For von Neumann, and according to the orthodox view of quantum mechanics, we can divide the world into three processes. Process 1 refers to subjective experience and observation by an “abstract ego”. Process 2 refers to the Schrödinger equation, which governs the behaviour of the quantum world until it is observed by process 1. Process 3 refers to “a choice on the part of nature”.


This, then, is what happens in von Neumann’s view: while the “observed” part of nature is not interacting with the “observing” part, it is governed solely by process 2- theSchrödinger equation- according to which reality is not made up of discrete, atomised particles, but rather an infinite number of possibilities about how those particles will fit together and, even, where they will be found. When the“observed” part of nature does come into contact with the “observing” part, however, process 1 occurs, and this “observing” part, put crudely, asks aquestion, which we can put simply as: yes or no? Now, Schrödinger’s cat can no longer exist as both simultaneously possibly alive and possibly dead- it must choose whether to be alive or dead. If the “observing” part of nature asks this question, the answer comes through process 3, when “a choice on the part of nature” answers us: yes, the cat is alive; or: no, the cat is dead. This, Stapp asserts, achieves the goal of reaching “a rationally coherent theory of a fully quantum mechanical psychophysical reality”.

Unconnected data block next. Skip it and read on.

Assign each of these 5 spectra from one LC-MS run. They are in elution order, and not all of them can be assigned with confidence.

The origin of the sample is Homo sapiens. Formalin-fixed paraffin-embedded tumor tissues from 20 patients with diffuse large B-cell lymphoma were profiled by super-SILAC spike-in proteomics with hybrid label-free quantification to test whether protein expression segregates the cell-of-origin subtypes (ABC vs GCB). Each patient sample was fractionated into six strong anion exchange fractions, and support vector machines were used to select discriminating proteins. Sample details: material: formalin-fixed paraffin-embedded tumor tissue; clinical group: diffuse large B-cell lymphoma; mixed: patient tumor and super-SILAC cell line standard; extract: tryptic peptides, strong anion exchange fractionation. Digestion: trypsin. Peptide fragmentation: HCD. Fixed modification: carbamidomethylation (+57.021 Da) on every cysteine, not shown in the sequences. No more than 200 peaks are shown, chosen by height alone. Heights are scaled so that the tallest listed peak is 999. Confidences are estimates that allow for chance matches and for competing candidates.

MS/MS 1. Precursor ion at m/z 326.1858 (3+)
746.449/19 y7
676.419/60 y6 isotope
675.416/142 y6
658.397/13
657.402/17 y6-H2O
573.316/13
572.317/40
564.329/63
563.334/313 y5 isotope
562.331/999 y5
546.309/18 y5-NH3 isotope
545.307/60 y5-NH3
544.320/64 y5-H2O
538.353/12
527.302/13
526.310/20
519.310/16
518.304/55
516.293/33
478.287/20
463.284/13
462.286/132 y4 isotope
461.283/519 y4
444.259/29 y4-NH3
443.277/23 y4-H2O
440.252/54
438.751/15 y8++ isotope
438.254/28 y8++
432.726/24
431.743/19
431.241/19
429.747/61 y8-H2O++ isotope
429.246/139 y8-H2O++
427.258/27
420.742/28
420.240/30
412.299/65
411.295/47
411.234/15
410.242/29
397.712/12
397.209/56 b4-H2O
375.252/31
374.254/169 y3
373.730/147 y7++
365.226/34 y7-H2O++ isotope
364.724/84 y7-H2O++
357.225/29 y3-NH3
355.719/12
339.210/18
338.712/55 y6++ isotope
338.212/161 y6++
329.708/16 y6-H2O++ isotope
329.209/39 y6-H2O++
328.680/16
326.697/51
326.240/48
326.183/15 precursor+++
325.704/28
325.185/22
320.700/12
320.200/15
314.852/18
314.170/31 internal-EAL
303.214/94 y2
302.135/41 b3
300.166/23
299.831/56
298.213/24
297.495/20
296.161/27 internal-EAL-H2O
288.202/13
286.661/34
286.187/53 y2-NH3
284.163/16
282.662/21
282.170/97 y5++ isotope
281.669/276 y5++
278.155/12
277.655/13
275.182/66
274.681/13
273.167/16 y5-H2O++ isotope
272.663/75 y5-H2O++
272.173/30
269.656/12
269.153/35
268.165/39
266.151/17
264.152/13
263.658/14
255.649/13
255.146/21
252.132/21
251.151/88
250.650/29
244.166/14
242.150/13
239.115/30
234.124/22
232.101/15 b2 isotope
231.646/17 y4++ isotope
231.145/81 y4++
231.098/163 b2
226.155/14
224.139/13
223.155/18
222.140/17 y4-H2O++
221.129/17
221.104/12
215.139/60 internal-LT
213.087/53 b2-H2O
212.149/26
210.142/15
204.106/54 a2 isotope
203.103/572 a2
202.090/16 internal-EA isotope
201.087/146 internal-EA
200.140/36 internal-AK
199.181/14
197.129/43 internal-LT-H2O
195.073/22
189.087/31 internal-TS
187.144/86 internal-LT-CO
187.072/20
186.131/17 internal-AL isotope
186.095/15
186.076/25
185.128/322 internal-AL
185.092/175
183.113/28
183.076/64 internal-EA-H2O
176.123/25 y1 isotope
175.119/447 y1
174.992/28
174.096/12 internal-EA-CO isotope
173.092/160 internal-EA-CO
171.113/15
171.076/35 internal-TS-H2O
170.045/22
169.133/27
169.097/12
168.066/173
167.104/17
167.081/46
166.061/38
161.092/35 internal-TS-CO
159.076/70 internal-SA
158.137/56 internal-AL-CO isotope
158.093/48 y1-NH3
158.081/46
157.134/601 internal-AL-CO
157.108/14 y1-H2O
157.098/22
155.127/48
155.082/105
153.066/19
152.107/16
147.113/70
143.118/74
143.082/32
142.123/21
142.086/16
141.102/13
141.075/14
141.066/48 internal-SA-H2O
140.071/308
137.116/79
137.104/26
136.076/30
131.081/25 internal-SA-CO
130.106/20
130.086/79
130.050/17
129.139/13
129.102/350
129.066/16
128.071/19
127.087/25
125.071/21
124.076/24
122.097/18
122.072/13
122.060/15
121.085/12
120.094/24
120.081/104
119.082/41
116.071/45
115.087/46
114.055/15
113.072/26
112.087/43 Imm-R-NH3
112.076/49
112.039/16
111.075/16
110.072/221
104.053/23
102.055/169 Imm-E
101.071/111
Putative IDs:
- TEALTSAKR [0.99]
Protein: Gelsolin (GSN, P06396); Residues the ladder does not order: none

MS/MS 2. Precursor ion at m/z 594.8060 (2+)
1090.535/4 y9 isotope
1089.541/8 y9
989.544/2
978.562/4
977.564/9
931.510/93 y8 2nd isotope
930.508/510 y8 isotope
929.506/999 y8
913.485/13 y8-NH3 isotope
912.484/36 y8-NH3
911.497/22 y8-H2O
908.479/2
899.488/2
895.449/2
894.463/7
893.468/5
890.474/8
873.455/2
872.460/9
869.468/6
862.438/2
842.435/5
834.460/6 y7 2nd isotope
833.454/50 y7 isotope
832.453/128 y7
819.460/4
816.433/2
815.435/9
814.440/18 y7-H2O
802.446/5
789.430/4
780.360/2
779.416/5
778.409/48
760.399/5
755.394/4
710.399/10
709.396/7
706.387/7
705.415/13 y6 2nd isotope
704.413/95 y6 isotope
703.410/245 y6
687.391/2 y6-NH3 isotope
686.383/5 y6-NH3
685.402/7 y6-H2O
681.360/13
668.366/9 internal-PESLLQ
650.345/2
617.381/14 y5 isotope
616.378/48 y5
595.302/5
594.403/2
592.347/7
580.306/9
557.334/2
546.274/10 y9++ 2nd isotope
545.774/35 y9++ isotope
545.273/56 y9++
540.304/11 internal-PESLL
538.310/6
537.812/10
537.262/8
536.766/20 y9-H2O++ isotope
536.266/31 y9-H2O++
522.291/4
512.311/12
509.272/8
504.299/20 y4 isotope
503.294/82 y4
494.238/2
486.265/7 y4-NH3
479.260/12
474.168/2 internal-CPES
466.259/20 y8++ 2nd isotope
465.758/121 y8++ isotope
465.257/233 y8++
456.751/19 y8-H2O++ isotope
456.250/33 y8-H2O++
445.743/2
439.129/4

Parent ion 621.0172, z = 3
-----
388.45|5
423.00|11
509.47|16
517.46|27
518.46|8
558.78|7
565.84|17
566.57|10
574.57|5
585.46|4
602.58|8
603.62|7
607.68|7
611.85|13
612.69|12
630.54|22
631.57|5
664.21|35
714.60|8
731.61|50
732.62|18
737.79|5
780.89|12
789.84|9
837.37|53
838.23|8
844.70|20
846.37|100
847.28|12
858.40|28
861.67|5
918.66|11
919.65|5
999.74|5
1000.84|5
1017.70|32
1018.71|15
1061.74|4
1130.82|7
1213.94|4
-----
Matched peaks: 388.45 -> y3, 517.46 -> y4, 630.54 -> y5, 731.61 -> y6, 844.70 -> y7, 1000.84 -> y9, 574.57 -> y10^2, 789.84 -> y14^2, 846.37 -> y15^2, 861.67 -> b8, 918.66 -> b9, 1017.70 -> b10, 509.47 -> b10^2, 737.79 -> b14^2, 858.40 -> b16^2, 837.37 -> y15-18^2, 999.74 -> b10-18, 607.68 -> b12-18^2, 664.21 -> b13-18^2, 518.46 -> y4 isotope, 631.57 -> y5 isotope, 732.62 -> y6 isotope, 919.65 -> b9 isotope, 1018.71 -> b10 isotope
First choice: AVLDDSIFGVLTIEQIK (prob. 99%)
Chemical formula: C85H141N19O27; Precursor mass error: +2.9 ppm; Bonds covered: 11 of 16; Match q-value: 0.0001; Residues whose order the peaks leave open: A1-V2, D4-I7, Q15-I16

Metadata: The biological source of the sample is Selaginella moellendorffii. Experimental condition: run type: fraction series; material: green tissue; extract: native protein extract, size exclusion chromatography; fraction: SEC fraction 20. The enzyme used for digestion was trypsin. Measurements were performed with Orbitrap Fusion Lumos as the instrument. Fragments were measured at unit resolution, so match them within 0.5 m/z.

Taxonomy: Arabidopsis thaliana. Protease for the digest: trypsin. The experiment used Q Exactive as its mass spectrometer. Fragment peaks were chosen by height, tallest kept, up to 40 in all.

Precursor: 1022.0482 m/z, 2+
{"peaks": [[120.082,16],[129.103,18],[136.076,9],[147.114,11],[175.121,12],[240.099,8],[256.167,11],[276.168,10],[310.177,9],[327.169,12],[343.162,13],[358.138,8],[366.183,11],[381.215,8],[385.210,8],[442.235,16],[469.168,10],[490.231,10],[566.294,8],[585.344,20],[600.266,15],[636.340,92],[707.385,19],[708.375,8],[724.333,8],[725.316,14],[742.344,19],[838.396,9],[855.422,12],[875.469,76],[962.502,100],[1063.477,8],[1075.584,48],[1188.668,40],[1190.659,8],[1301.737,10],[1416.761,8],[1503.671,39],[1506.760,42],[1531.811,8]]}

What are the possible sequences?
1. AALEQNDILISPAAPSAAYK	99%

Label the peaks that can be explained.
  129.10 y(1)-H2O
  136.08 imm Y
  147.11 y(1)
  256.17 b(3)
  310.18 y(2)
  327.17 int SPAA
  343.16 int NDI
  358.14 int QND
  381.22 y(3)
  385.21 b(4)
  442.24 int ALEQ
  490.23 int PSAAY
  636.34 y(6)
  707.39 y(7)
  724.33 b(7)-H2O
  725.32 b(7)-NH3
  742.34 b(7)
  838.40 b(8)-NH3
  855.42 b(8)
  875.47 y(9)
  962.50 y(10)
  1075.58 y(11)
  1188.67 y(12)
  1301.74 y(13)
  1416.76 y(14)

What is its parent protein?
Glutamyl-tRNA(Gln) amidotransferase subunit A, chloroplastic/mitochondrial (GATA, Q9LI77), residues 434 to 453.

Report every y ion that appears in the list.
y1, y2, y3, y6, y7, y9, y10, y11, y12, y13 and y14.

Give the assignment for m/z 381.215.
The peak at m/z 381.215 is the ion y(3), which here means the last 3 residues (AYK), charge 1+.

What does this tell us about the mind, then? It certainly raises doubt around the idea that the brain creates the mind; rather, according to this hypothesis, the brain would constitute part of the “observed” world governed by process 2 and existing as many simultaneous possibilities until it is observed through process 1 by the “observing” subjective mind or ‘abstract ego’. We could therefore conjecture that, instead, mind creates brain and, indeed, all of the reality around it, at least in the sense that it forces nature to settle on one particular reality rather than continue to exist in multiple simultaneous states of possibility.

 

This, then, constitutes Henry Stapp’s attempt at formulating a quantum theory of mind- an attempt that is preferable to that of Penrose and Hameroff, whose approach has been found wanting due to the fact that it would require evidence that the brain can and does sustain states of quantum coherence- evidence that has not been forthcoming. By placing the mind outside the “observed” world, which is where one would find the brain in Stapp’s estimation, the absence of such states does not invalidate Stapp’s approach at all. For Stapp, we need not show quantum coherence in the brain- we need only acknowledge that, before process 1 observation, the brain constitutes a mixture of possibilities, one of which is settled upon by the combined action of process 1 and process 3.


Source:

Stapp, H., 2012. Reply to a Critic: “Mind Efforts, Quantum Zeno Effect and Environmental Decoherence”, Neuroquantology, 10(4), pp. 601-605


Please note that I am not a physicist, so this account of Stapp's theory is necessarily simplified and perhaps, in parts, inaccurate. Although I am not a physicist, as a therapist I am interested in understanding the mind, and this includes all cutting edge approaches to it, including those based on such complex areas as quantum physics.

 

Categories: quantum